As you can probably tell, I’m not much for mirrors. More than a low profile, I try hard to keep it low maintenance. The beard? Had it before they became cool, too much work to shave everyday. The hair? Short on purpose, if I have to waste time combing it in the morning, it’s too long. The clothes? Before I met Elise I owned one polo, three pairs of jeans, and a drawer full of t-shirts, most of them Nebraska related. In fact, in high school it was impossible for to go a week without wearing a Nebraska shirt, because I didn’t own enough non-Nebraska stuff to go even five days. Thats right, I had less than five shirts not related to Cornhusker football. And if you’ve spent anytime around me, you can also probably tell that I’m lacking in the personality department. Funny, engaging, or outgoing? If this were baseball I’d have just struck out.
I once spent weeks preparing and memorizing lines in fifth grade to get a part in the school play, the part I knew I was destined for. Hours turned into days which passed into weeks of study and memorization. I had the part perfected. When the parts were assigned? I got to walk across the stage. They didn’t even have a part for me I was so bad, but the rule was that everyone who auditioned had to have a part. There are leads, there are supporting parts, there are extras, there are fillers, and then there’s me. I’m in a category all by myself. Always in the shadows, always “chasing cool”, always aiming for some big pursuit or dream and always coming up just short. It’s the motto of my life.
In fact, I decided years ago that at the end of my life, if I sit down to write my memoir, the title would be Chasing Cool and I think my life story can be summed up in one story that illustrates everything perfectly. So picture with me, the basement of the church I grew up in. It’s a large open room, several hundred square feet with faded red carpet from the 1980’s. The red carpet gives way to the kitchenette and cold hard tile. Past that, a long dark hallway with classroom doors on either side that end at a stairway headed up to the fellowship hall.
One Sunday after a church potluck, my friends and I headed into that old familiar basement to play a game of hide and seek. To make the game more exciting we agreed to play with the lights off. No lights, no windows, the ultimate thrill game. We played for close to half and hour and eventually I found myself the “it” person. Lurking around in the dark while relying solely on the power of your ears is actually an exhilarating experience. It’s a very primal sort of thing, like a great cat hunting in the wilds of the African plains on a moonless night. Stalking my prey, I finally heard the rustle in the bush and sprung into action. He was the gazelle, I was the lion and he was almost within reach. I was closing. Fast. As I closed in and heard his frantic breathing I realized who it was: the cool kid. I had the cool kid as my victim. I could hear the adulation and praise now. My life would suddenly change, women would swoon over me, I about to become the stuff of legend.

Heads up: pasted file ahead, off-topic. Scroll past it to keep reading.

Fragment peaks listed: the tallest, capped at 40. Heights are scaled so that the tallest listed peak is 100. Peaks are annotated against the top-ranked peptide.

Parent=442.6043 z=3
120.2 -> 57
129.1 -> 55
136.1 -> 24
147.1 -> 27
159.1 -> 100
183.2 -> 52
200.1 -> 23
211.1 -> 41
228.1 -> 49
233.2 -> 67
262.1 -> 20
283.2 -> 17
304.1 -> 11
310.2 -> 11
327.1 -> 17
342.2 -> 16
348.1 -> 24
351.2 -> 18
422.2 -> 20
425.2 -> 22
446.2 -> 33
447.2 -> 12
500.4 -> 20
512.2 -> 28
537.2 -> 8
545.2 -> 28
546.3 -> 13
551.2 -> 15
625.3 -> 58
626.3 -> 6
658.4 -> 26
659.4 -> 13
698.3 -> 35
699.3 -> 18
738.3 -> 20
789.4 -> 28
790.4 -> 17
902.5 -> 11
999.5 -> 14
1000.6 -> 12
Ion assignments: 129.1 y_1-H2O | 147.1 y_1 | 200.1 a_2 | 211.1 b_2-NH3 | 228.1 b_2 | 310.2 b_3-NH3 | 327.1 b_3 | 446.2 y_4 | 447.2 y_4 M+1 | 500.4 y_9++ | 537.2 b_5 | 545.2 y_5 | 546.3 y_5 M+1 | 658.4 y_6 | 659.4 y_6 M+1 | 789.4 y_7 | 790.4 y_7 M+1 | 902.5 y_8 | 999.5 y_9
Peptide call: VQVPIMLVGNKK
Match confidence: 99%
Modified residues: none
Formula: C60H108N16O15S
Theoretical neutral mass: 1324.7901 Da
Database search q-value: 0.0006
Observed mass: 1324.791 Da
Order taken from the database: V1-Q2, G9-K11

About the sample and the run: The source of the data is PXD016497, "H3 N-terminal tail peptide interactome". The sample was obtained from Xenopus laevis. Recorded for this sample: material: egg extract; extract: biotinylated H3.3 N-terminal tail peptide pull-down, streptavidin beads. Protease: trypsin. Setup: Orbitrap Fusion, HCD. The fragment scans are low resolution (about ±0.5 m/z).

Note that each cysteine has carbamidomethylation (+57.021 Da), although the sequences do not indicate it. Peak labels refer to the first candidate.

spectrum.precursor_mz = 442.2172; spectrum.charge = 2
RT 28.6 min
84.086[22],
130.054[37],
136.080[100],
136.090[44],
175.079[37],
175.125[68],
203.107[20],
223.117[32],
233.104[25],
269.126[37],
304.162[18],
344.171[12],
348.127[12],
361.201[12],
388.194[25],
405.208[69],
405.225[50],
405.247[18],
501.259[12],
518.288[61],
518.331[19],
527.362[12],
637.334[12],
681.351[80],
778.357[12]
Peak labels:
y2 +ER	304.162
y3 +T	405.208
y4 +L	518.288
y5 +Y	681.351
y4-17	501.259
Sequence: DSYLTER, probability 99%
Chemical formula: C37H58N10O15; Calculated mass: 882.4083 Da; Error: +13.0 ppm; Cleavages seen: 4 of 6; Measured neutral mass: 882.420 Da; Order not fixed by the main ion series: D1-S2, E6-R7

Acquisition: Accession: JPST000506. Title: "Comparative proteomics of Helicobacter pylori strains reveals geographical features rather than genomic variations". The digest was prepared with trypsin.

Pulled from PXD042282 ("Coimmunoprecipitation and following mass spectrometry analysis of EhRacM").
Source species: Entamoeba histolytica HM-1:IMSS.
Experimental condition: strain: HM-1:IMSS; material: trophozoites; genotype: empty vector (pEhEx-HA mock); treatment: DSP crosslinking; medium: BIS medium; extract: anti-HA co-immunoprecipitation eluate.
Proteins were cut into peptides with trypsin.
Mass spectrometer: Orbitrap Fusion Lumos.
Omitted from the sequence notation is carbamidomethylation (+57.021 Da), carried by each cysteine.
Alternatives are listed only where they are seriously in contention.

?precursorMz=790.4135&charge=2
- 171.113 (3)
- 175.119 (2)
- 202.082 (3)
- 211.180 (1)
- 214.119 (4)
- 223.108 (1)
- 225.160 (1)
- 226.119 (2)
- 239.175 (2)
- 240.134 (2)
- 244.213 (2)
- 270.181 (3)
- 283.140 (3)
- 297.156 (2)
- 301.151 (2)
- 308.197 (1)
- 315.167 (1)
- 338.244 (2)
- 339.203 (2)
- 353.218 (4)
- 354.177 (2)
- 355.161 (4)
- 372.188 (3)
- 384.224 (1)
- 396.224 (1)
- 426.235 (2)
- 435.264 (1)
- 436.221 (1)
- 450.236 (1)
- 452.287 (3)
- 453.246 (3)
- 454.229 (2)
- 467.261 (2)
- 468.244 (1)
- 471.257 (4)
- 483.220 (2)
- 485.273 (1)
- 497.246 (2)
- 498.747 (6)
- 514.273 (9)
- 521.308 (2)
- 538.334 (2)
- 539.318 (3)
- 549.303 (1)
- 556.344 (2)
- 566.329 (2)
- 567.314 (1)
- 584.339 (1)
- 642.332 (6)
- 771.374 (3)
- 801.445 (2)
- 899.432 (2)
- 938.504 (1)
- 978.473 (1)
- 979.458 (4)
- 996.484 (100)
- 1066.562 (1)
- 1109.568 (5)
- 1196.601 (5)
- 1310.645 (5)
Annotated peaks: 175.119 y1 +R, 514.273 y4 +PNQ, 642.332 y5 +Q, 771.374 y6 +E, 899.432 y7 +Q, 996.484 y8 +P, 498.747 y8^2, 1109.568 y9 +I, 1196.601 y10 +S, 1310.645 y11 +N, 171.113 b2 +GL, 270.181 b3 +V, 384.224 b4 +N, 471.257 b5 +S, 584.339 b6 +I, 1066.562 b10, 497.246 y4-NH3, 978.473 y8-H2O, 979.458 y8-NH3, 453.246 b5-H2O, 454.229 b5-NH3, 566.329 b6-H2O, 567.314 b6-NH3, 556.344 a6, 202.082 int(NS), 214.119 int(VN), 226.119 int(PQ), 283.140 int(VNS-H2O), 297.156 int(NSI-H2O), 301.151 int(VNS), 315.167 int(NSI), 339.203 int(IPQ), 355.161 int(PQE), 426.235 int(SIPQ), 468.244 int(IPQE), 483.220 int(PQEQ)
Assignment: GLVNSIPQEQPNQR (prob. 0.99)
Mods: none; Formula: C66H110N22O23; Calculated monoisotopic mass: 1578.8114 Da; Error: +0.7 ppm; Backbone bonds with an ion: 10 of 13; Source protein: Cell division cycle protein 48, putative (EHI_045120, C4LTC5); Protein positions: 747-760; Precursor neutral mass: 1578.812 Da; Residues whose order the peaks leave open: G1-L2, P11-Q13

One small detail had been pushed from my mind and my outstretched arm as I reached out to grab him and win the game. I had neglected in the dark to remember the concrete support beam of the church basement. The first, and only thing to make contact with that concrete beam was my face. My nose, followed by my forehead, and I’m convinced that somehow that beam went most of the way through my brain before I stopped. Seemingly dead on the floor I woke up several minutes later all alone. My friends, not able to see where I was, had simply abandoned the game and left. I stumbled upstairs with a swollen and bloody nose ready to go home.
The story of my life. Just when cool seems within my reach: WHACK! The cold hard cement of reality puts me back in my place. And eventually, I suppose, you learn to just accept it. Some people have ‘it’ and others don’t.
Perhaps you have your own identity story, the narrative that you have been told to follow. Your own book title to sum up your life, your own belief system about how you fit into the world.
Perhaps this humorous story, one that years ago would have actually meant something to me, can illustrate a point for us. I see now something far more important and special that I want to be known for. Cool? Please, I want to be known as changed. Important? I could care less, I’d rather be known as a disciple. Relevant? Only matters to me because that’s what Jesus says about me. I’m important, I’m relevant, and I’m special to him, that seems to me to be something worth striving for and following after.
And I was reminded of this point as I read this week’s passage. Of the entire chapter, one verse suck out to me. The story is compelling, but I was completely enamored with one verse that I think holds everything in the story together.